Making Word Problems More Engaging, Part Two

Making Word Problems More Engaging, Part Two

Dinnertime is a place stories are told at my house. One of my favorite storytellers is my husband Matt. When he tells a story, you feel like you are there. Stories are memorable, they can take us to another world, and for mathematics, stories bring context to the abstract. Our world is full of exciting patterns and problems to solve, but our students don’t see the math.

photo-61I have heard for years how difficult word problems are for children to understand. Now I know sometimes that is because their reading level may be below grade level, but we need to work around that. Defeat is boring, and we are more creative than that! We are teachers! Stories engage us, so lets use them to lower the affective filter in our students and make them engage with word problems, maybe even write their own. Writing, reading, and doing math… we would be integrating curriculum. (WOW, I love when I get more for my money!)

Here are the four scenes for Decomposing/Composing. You can click here to learn more about this addition and subtraction situation. I have used color to distinguish sets of pencils and flowers. I just printed them on two different colors of card stock.

Bees Decomposing:Composing     Insects

Pencils Decomposing:Composing     Pencils

Flowers Decomposing:Composing    Flowers

Crabs Decomposing:Composing      Crabs

In my previous post on making word problems more engaging, I used the same names as I do in this post. One of the reasons I used the same names and just changed the situations was so that students that struggled with reading could memorize it. When I sat at a table working with kindergarteners, I was amazed how quickly they memorized the sentence frames for the activity!

Each story gives students an analogy (structure) that eventually will connect to other analogies and create an understanding of how stories are represented in the different situations for addition and subtraction. In other words, as students hear the different addition and subtraction situations, they will see the common language in the situations and be able to slowly change names and situations and build their own word problems.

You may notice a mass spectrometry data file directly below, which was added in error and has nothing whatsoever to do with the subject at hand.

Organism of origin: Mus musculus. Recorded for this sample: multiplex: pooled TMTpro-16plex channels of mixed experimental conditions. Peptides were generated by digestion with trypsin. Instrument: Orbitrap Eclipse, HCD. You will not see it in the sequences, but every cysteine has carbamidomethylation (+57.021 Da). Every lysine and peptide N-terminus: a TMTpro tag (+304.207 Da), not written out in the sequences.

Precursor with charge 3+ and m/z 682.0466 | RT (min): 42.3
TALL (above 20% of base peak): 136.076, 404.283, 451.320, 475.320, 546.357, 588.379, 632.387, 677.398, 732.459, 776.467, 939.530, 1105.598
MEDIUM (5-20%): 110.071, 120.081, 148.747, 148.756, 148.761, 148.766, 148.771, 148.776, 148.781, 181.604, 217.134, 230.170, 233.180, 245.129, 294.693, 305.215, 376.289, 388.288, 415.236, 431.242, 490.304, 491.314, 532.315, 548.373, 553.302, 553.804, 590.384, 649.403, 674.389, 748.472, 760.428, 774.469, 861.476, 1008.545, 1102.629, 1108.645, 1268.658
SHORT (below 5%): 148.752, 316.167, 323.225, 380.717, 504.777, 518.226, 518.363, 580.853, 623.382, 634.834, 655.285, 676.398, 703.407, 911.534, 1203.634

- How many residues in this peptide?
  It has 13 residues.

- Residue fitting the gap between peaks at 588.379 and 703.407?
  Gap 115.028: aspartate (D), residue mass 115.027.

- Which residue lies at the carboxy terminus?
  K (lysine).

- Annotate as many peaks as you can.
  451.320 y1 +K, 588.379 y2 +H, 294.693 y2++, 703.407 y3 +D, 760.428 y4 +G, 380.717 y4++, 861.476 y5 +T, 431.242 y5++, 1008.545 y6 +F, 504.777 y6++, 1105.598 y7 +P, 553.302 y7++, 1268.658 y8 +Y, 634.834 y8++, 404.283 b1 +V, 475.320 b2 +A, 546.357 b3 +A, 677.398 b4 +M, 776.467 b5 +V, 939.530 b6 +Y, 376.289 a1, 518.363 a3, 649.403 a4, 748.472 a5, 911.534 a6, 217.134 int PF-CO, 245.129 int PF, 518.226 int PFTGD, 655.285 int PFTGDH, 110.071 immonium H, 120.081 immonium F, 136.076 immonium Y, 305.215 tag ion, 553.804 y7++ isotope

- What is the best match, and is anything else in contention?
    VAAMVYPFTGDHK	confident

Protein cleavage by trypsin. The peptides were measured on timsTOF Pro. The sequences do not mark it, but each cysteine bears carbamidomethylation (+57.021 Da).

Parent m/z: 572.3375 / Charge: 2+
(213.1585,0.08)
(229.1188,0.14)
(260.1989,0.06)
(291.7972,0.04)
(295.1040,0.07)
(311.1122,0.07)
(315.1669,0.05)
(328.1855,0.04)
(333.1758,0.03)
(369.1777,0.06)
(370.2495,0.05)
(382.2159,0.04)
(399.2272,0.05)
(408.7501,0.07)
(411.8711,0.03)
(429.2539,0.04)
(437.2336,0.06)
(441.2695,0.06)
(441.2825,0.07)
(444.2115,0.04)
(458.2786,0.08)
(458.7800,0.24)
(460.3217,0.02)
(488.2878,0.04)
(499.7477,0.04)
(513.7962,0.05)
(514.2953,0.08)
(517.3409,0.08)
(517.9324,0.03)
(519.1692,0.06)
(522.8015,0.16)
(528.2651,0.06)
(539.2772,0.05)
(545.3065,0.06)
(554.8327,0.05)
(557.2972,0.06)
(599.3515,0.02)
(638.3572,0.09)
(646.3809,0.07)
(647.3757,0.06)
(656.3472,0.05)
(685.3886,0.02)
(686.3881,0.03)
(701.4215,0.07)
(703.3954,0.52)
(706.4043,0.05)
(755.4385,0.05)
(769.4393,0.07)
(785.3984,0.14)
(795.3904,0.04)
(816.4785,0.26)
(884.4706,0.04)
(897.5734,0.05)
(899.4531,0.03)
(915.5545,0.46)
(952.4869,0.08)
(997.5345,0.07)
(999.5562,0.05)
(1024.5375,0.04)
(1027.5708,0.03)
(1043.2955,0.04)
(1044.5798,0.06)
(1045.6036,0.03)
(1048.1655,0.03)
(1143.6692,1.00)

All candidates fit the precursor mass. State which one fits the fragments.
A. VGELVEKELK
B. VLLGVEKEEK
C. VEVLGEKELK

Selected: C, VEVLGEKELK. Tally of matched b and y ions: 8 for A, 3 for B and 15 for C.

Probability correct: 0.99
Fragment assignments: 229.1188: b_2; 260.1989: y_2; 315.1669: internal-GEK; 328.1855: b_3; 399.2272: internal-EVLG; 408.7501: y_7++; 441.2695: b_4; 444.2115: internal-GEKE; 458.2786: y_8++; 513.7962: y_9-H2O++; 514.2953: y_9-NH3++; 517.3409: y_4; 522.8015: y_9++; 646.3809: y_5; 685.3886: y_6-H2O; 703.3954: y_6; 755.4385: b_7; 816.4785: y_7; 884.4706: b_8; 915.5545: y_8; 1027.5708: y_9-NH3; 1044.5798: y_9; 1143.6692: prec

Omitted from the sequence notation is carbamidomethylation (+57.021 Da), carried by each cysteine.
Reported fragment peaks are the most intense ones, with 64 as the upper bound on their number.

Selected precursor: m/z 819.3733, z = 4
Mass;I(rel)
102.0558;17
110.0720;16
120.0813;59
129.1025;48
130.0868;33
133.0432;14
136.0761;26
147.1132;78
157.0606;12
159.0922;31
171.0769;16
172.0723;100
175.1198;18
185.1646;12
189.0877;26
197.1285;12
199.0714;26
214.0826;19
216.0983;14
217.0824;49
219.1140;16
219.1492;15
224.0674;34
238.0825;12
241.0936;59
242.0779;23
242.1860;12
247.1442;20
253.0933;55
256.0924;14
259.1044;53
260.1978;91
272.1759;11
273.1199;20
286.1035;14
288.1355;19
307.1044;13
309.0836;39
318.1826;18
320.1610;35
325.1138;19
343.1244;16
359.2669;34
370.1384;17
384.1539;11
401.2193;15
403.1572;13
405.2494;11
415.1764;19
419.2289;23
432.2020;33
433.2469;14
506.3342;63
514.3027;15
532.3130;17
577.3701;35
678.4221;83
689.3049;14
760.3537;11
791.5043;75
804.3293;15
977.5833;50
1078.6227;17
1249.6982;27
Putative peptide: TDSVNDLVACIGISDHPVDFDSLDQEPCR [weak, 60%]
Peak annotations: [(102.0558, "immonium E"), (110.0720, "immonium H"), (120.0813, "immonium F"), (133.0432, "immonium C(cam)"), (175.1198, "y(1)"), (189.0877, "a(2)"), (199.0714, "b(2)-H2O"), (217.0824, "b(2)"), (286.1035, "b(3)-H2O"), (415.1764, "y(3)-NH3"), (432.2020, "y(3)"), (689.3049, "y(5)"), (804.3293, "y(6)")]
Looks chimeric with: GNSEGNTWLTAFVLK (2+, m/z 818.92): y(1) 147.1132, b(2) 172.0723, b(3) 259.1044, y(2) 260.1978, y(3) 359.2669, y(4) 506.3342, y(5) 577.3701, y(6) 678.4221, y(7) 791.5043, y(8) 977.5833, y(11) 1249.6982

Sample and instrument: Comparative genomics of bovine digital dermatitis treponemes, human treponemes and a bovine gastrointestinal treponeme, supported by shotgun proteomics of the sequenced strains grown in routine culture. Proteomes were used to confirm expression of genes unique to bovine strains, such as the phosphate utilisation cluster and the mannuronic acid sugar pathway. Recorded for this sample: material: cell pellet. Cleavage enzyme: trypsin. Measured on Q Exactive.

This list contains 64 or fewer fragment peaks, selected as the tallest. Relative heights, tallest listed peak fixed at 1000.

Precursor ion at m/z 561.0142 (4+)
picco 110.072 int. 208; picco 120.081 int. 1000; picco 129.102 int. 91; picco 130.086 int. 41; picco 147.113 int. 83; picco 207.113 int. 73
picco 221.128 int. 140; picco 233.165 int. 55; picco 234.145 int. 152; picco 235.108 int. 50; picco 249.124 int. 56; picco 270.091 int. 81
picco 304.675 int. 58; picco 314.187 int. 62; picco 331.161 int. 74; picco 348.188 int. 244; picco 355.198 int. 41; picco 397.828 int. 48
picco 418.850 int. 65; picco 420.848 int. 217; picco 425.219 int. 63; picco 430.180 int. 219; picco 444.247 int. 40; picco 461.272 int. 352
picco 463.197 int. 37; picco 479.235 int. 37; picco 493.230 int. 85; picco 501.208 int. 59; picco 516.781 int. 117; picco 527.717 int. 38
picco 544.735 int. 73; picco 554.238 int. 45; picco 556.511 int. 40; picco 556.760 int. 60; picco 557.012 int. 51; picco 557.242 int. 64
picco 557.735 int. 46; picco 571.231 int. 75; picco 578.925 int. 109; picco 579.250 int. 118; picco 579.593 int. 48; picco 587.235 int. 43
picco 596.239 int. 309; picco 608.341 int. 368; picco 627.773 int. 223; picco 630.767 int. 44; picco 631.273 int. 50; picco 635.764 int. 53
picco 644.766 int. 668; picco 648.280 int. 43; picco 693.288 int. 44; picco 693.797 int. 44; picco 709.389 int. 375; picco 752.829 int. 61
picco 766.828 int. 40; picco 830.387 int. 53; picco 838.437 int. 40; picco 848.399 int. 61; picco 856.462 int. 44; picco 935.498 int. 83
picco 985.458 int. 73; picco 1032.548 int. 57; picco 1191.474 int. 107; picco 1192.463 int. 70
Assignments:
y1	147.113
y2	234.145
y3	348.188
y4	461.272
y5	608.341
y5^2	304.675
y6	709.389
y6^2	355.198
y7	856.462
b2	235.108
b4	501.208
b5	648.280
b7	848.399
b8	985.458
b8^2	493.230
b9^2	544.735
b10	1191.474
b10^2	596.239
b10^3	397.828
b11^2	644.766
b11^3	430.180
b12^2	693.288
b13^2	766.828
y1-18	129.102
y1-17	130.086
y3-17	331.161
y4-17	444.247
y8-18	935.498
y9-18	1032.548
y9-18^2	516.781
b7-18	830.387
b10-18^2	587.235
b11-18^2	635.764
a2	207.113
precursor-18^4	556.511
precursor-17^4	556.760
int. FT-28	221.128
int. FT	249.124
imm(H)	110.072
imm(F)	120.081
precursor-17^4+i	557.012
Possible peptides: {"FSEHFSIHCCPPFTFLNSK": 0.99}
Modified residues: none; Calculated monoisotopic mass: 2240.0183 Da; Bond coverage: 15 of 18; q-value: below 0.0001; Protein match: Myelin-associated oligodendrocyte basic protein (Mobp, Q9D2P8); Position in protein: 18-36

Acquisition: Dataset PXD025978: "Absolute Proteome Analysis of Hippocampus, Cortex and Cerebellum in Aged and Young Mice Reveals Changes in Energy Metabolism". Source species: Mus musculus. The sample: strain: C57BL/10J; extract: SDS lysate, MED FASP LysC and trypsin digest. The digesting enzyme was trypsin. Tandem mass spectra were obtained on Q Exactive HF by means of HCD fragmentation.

Children love to use their imaginations! Let’s harness their imaginations, so that they can learn addition and subtraction too! So invite the four characters Trevon, Maya, Bobby, and Jada to be a part of your classrooms and tell some math stories.

How have you harnessed a child’s imagination to teach word problems?

5 Responses to Making Word Problems More Engaging, Part Two

    • Your welcome. I have to give credit to my kids for the inspiration to bring imagination into math. I am personally not the most imaginative person, but my kids love to use their imagination. After coaching for over a decade, I have learned that we all come at things with different lens. We want our students to be thinkers, but often don’t give them the outlet to do it. I am always looking for ways to engage a larger audience in math. Too many people have a negative disposition towards the subject. I think the writers and creative students would be fantastic at writing word problems, if we give them the tools to be successful.

    • Thanks. Word problems can be really challenging for students. If we equip students with the tools, I have seen them be successful!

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